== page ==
Monday, September 12, 2011

Brown Pelican - Newport South Jetty

This past Saturday I decided to beat the heat by heading to the coast. It worked out great as the temperature didn't rise above the low 70's, the sky was clear and the wind was low.
The night before I was reading a post by Greg Gillson in which he reviewed some of the better birding areas of the central Oregon coast. One of his recommended sites was Newport's South Jetty. As I had never been there, I made that my destination.
I've been near many Jettys, but I had never gone out very far on one. It can be rather dangerous as a wave can rise up at any time and pull you into the ocean. However, since it was a calm day and the Jetty well above the water, I decided to risk it.
The image above shows a view of the fog horn and light out on the jetty. This picture was taken when I was about half ways out to the point. It was easy going at first as the gaps between the large broken rocks where filled in with gravel making it was almost level, but as you traverse outward the gravel lessens and soon there is only large chunks of what appeared to be broken asphalt sprinkled sparingly in between the gaps. Then, about the time I passed the fog horn, any fill between rocks was next to nil and it literally became a rock climbing exhibition.
As I approached the outer point I decided it wasn't worth going all the way out since, while there were a lot of birds in the water at the entrance between the jettys, they appeared to all be common gulls. Besides, I was starting to get a bit tired climbing in between and over rocks and realized I still had the trip back ahead of me.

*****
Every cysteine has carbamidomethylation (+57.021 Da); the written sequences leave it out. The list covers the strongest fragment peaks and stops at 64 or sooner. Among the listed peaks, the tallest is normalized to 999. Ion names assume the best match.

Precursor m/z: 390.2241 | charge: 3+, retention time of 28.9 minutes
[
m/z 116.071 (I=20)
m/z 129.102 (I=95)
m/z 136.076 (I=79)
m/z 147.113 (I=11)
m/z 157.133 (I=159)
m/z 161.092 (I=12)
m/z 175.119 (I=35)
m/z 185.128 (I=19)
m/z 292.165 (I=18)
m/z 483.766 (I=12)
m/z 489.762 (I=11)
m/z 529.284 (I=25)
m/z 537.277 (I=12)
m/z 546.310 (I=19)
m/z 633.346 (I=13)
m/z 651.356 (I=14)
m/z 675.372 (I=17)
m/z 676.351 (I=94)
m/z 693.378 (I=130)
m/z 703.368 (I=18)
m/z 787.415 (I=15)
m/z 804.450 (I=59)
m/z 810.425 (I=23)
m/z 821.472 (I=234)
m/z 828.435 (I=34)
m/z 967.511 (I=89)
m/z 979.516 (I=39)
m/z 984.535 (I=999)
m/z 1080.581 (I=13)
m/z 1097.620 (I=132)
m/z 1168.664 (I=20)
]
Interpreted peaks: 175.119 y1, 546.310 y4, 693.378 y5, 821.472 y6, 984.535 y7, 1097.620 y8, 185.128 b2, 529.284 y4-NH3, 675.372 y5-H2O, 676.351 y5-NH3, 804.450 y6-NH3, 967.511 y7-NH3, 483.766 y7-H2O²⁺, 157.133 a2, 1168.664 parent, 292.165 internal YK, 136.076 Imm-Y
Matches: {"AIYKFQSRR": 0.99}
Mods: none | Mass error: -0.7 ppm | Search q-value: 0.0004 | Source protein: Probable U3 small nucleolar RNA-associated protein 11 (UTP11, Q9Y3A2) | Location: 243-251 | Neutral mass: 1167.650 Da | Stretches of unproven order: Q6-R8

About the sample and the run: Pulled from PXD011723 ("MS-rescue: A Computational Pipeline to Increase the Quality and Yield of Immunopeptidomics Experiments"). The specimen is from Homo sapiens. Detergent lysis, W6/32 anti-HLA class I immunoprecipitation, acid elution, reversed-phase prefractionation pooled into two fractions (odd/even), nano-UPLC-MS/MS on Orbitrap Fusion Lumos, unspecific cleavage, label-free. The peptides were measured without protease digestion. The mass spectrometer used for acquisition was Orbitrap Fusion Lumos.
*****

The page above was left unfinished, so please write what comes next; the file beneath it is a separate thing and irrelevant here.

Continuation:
The memorial above is a reminder of the ocean's dangers.
And this scuba diver, a reminder of its wonders below.

Anyway, I came to photograph birds and birds I saw. Nothing rare but a nice variety and several good picture taking opportunities.
There were several Brown Pelicans flying overhead throughout the morning, but they always seemed to come from behind me so I would only get pictures of their backs. Then as I neared the end of my trek, I saw one sitting on a rock out along the waters edge in front of me. This is where the rock climbing actually was a benefit. It allowed me to stay reasonably low down between the rocks as I worked my way closer to it, eventually getting the shot at the top of this post.
As I worked my way out towards the Pelican, I'd take a few shots now and then as I often do while approaching a bird. You never know when it's going to decide to move on, be it flushed by me or something else. At one point I caught it spreading its wings and then at the next stop it decided to hop down from its perch to another rock closer to the water. Their large wings are spectacular!
As seen in the image above, I noticed that some of the Pelicans had white bellies rather than the shaggy gray-brown normally seen. With a little research I discovered that these are juveniles. I've seen many more juvenile birds this year than last year. Probably a result of being more aware of what I'm looking at.
In addition to these Pelicans, I got great, close looks of Black Turnstones and Surfbirds along the edges of the rocks, Surf and White-winged Scoters in nearby water along with a Horned Grebe and a Common Loon. I even got to watch a Double-crested Cormorant eat some kind of twisty, curly eel. Tasty! :-)

1 comment:

  1. Great shots!! That is an awesome spot in the winter too, you should definitely visit again!